Public education is expected to be based in local schools again when the fall term begins.
At least that’s the plan, said Jillian Balow, Wyoming’s superintendent of Public Instruction.
“I’m confident we will be successful … in reopening schools in the fall,” she said during a Wednesday afternoon briefing about Wyoming’s continuing response to the COVID-19 pandemic.
She outlined the state’s new three-tiered plan for when public K-12 education resumes for the 2020-21 school year. The first and preferred option is for schools to reopen as normal, with some new health precautions to ensure safety of students and staff.
In Tier I, which is called the “Open” option, will have minimal distance learning on an as-needed basis. Most students will be in their respective schools with “social distancing and face coverings to the greatest extent possible,” according to an outline of the plan.
Tier II, the “Hybrid” option, is a combination of in-person and distance learning and can be implemented at local levels as situations dictate, Balow said.
Tier III is the “Closed” option and is essentially what public schools had to do to finish out this past school year, where no schools were open and all education was handled online and remotely.
“No one was prepared, and I mean no one, was prepared to shift overnight” like schools had to do in response to the coronavirus in the spring, she said.
While distance learning was successful for the most part, the state still couldn’t conduct its annual assessments and some kids fell through the cracks, Balow said.
When talking to people around the state, said said the overwhelming question is if schools will reopen in the fall.
“I hear one question and one question only in every conversation,” she said. “That is, ‘Will schools open in the fall?’”
Making that happen will depend a lot on parents, she said. That means efforts at home before kids go to school to make sure health regulations are followed.
“Take responsibility,” she said. “New health and safety protocols will be in place for a long time, perhaps forever.”
Public health orders continue
To kick off the briefing, Gov. Mark Gordon said that until about a week ago, he had planned to let Wyoming’s public health orders expire at the end of June. But a recent uptick in confirmed COVID-19 cases changed that, as he extended them through at least July 15.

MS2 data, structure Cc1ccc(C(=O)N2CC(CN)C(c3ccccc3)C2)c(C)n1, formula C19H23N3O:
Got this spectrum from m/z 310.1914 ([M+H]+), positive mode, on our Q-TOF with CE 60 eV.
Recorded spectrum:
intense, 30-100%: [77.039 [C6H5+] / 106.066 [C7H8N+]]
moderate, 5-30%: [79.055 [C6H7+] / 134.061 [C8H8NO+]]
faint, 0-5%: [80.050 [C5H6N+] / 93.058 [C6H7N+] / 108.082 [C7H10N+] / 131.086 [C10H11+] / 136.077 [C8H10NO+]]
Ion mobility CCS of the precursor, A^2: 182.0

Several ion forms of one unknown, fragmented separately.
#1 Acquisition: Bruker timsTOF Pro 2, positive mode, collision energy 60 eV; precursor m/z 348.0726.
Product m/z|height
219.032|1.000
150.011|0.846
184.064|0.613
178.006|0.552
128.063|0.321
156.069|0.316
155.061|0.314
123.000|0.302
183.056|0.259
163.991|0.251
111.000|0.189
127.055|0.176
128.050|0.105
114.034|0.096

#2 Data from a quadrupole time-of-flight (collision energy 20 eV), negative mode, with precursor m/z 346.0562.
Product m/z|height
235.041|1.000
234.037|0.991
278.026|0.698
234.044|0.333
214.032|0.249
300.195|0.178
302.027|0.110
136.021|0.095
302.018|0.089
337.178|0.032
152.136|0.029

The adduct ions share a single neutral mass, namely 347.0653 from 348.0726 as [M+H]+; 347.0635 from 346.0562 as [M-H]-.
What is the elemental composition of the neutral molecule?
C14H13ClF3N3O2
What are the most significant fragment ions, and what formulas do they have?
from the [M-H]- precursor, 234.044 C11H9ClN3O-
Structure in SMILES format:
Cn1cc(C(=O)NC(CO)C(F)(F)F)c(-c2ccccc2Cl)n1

As of Wednesday afternoon, the state has had 1,203 positive cases of the virus and 311 probable positives, he said. Of those 1,514 combined cases, 1,097 have recovered. That includes 43 confirmed and 13 probable cases in Campbell County. Those cases represent a 27% increase in confirmed cases in the last two weeks.
“What is disappointing about that number is that we continue to rise,” Gordon said. “I was thinking for some time we were doing pretty well.”
The governor also said he has been closely watching as other states have had to reinstate their virus restrictions.
“I, like many other governors, have been anxious to reopen the economy,” he said. “What’s really disappointing now nationally (is) as people act with carelessness we’re seeing states having to reconsider closure.”
That’s something he doesn’t want to contemplate for Wyoming. As an example, Colorado allowed bars to reopen again June 19, but announced Wednesday they would be closed again.
“I cannot imagine having to reopen your business for a period of time, then having to close again,” he said.
While restrictions remain in place, including social distancing in public places like restaurants and bars, along with staff wearing masks and sanitizing, Gordon said he doesn’t anticipate having to backtrack.
“We’re very confident the people of Wyoming will take this responsibility carefully,” he said.
Even so, he also acknowledged some people are antsy about having their personal freedoms impacted.
“I know some of the people are going to give us the victory symbol one finger at a time,” Gordon said.
Gordon also announced that the state and mobile device app developer ProudCrowd have partnered to make the Care19 Diary app available free to Wyoming residents.
People in North Dakota and South Dakota are already using it to anonymously help track COVID-19 cases, hotspots and how to avoid them.
Users are not asked for any personal data and are assigned a random ID number, then the app will create a diary of where a person has visited throughout the day. People then can review the diary to see where they’ve been and the app will suggest locations to visit or report what locations people have spent more than 10 minutes at.
Gordon said the app’s history can be cleared at any time and isn’t used to keep tabs on people. As the app is updated, it also will have an alert feature that could notify people if someone who has tested positive for the virus is nearby. It won’t identify or locate the person and participation is entirely voluntary.
He said more information on the app can be found at covid19.2yo.gov.